Friday, May 16, 2008

Everything I Consume: The White Lioness

I used to belong to a writer's group where everyone loved Henning Mankell. I like the guy but I always have the same reaction to his books. I start them and I'm totally hooked and make a mental note to ask for his next book on, then I start to lose interest, then I want it to end soon and then I enjoy the ending and think it was a decent read. About a year later I pick up another one. That was the reaction I had to this book. It's a little different from the earlier books in the series (I recommend Dogs of Riga if you've never read Mankell) in that it switches between various characters and is more of a thriller than a mystery after the opening murder is explained.

The detective, Kurt Wallander is unusual for a few reasons. He is a detective in the small Swedish city of Ystad. Unlike a lot of modern writers who saddle their detectives with all manner of tragedy and handicaps Kurt is merely divorced, drinks a little too much, weighs a little too much and has a difficult but not impossible relationship with his father and daughter. It's not ideal but I think we can relate.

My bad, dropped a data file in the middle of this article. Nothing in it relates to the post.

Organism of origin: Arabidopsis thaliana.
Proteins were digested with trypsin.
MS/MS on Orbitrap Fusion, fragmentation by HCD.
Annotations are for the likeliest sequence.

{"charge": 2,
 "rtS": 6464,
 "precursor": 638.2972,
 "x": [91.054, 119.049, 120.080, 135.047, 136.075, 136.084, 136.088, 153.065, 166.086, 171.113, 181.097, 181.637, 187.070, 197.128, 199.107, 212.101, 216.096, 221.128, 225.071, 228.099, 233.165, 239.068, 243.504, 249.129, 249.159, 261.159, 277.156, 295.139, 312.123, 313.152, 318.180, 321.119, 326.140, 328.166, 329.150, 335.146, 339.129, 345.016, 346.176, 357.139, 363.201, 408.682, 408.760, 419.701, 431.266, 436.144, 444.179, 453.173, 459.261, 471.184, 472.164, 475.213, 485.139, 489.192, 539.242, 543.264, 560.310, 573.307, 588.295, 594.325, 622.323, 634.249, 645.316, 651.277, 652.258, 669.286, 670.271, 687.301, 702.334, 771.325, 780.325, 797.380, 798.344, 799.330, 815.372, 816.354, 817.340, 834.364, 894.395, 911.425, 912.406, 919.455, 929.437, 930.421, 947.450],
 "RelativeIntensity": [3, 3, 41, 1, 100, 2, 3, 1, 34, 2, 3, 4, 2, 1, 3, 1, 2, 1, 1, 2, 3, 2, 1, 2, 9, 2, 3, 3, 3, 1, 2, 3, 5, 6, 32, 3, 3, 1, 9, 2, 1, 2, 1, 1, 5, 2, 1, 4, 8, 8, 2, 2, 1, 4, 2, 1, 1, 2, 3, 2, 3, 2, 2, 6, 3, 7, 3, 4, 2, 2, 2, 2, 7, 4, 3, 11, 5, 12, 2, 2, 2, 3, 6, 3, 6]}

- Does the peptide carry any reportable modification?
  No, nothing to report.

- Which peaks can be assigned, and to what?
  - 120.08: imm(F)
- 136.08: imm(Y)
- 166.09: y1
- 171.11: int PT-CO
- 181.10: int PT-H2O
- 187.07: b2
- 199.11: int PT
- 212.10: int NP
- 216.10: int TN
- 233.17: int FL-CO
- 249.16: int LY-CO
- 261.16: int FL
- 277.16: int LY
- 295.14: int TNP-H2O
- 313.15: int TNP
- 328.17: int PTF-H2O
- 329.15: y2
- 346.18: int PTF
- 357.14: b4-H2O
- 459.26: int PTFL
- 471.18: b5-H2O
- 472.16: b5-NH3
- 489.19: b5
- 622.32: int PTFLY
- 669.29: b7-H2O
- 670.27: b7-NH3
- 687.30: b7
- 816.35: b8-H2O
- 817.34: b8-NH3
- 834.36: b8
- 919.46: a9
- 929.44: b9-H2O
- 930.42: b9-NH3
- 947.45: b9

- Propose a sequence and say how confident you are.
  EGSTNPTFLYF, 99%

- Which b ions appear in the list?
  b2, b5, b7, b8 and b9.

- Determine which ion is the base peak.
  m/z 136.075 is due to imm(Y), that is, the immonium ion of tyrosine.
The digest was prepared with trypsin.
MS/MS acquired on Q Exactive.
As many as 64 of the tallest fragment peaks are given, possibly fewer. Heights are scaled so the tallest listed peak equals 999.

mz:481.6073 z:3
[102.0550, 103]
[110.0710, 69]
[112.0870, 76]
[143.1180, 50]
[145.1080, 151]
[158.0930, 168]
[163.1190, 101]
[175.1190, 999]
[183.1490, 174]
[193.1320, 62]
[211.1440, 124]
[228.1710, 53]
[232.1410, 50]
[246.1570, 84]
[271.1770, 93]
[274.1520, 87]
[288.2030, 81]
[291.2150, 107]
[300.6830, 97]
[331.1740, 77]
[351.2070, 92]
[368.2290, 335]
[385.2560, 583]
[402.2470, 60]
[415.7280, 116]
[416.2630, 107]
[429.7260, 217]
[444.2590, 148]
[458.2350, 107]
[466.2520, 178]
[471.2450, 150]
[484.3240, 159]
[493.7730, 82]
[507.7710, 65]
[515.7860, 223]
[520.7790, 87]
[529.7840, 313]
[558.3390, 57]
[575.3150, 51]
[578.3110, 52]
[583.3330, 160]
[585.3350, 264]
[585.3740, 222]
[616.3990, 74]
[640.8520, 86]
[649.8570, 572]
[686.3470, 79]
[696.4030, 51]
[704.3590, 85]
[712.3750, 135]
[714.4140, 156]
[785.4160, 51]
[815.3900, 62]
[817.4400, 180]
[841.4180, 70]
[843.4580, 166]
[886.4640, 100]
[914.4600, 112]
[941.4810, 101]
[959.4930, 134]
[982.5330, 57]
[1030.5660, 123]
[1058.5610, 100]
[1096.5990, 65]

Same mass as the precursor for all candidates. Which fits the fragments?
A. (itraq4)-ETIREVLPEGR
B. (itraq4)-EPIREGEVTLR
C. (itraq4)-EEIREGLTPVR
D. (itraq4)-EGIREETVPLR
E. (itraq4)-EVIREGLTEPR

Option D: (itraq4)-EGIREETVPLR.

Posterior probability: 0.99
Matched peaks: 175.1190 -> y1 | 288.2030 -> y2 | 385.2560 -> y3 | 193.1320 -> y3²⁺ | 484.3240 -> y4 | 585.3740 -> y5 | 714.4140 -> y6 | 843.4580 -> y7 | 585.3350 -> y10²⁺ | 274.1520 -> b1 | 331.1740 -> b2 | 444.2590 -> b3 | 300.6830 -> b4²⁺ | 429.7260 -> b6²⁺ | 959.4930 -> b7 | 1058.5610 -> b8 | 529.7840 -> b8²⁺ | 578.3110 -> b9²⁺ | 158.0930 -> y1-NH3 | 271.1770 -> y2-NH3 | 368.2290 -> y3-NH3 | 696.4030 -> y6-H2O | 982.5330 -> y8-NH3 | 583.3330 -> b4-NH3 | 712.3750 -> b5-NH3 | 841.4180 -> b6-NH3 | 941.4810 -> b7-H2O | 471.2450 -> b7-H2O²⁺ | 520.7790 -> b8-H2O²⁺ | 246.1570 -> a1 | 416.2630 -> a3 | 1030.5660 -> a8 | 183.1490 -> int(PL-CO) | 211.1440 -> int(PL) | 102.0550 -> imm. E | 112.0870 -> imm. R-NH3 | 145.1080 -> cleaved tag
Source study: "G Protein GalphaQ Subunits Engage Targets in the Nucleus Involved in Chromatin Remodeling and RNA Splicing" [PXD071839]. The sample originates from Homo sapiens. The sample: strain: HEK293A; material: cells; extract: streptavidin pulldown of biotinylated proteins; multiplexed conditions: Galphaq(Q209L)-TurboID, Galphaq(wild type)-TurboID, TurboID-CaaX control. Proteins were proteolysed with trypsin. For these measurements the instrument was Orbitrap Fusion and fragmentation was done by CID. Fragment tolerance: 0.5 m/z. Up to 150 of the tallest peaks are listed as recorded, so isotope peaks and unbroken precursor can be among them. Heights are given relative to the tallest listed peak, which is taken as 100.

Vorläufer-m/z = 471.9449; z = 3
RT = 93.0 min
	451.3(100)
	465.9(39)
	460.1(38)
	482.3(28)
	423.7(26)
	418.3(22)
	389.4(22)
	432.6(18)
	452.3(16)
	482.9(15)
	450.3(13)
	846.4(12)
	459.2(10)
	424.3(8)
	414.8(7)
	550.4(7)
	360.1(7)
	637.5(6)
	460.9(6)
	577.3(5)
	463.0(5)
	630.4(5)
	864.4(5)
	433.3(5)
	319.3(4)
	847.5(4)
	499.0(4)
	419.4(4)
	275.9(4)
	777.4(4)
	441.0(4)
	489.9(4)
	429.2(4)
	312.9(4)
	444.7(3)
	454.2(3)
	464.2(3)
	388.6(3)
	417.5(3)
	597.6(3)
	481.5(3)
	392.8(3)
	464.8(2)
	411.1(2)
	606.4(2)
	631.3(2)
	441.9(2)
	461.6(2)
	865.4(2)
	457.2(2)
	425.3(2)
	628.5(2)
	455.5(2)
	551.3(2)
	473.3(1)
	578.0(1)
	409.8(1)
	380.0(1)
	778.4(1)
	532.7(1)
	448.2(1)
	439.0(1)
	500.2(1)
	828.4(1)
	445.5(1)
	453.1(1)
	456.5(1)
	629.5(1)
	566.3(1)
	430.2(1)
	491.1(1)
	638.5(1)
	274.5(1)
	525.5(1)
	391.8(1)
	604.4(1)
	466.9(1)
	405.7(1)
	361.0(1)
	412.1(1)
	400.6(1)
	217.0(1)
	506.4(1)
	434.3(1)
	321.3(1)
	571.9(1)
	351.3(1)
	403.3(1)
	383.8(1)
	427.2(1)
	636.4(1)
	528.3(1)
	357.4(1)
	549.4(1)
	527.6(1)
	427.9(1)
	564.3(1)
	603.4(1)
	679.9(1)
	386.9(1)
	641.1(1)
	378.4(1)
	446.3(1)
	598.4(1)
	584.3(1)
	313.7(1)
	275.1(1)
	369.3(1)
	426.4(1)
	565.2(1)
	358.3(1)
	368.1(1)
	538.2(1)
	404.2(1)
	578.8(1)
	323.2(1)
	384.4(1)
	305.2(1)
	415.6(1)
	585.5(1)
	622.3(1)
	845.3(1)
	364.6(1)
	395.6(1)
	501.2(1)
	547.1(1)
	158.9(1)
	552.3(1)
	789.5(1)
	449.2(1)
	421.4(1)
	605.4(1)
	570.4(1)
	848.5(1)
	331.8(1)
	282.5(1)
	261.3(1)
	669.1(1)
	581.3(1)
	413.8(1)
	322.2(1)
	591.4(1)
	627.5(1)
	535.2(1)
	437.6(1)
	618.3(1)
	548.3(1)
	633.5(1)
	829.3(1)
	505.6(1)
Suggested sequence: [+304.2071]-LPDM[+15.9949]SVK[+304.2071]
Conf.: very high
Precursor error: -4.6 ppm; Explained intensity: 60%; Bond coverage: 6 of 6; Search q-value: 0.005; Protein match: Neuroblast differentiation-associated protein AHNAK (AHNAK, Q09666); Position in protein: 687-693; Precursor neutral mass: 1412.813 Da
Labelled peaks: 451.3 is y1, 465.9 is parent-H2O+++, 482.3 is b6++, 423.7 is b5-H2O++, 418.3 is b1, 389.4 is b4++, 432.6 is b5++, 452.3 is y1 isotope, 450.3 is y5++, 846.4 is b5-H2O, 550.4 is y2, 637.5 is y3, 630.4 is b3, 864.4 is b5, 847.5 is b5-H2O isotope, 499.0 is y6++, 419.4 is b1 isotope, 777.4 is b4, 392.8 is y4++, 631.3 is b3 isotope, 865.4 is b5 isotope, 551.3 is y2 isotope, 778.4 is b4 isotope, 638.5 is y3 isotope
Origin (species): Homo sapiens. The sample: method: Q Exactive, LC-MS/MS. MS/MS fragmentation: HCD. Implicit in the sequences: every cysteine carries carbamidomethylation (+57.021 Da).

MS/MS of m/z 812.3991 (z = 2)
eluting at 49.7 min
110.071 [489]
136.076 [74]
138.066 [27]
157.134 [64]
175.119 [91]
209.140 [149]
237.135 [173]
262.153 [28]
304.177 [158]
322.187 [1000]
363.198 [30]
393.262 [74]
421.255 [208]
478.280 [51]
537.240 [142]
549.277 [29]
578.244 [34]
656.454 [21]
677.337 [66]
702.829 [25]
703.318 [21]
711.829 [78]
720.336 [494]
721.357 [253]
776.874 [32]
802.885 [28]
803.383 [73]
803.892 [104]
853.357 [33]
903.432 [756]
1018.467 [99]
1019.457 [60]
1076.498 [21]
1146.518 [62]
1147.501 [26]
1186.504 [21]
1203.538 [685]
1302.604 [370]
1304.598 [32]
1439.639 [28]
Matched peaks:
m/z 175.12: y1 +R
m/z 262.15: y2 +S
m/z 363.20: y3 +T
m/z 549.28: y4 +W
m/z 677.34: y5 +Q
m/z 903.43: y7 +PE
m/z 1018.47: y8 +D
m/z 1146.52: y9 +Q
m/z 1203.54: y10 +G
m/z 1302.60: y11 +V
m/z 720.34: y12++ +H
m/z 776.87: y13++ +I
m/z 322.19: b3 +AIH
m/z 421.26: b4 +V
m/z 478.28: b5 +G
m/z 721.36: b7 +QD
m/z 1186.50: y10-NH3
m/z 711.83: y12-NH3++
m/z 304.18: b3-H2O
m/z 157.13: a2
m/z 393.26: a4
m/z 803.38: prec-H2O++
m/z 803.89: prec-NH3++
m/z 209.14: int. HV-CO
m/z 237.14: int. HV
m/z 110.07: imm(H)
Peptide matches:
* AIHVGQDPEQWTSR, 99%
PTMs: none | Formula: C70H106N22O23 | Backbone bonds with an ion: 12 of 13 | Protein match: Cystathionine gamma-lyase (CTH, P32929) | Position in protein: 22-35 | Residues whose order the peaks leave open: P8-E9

Wallander also seems to take longer to solve his cases than any other detective I've ever read. His cases take weeks if not months to resolve themselves. This book is about two months in book time from start to finish but I know some of his earlier cases took even longer. I find that endearing for some reason.

1 comment:

Ted said...

I just saw this book at the corner charity shop--never too big of an English book selection. I passed on it and opted for Auster's Moon Palace instead (it was 50 Euro cents cheaper and a cooler older British Penguin pb)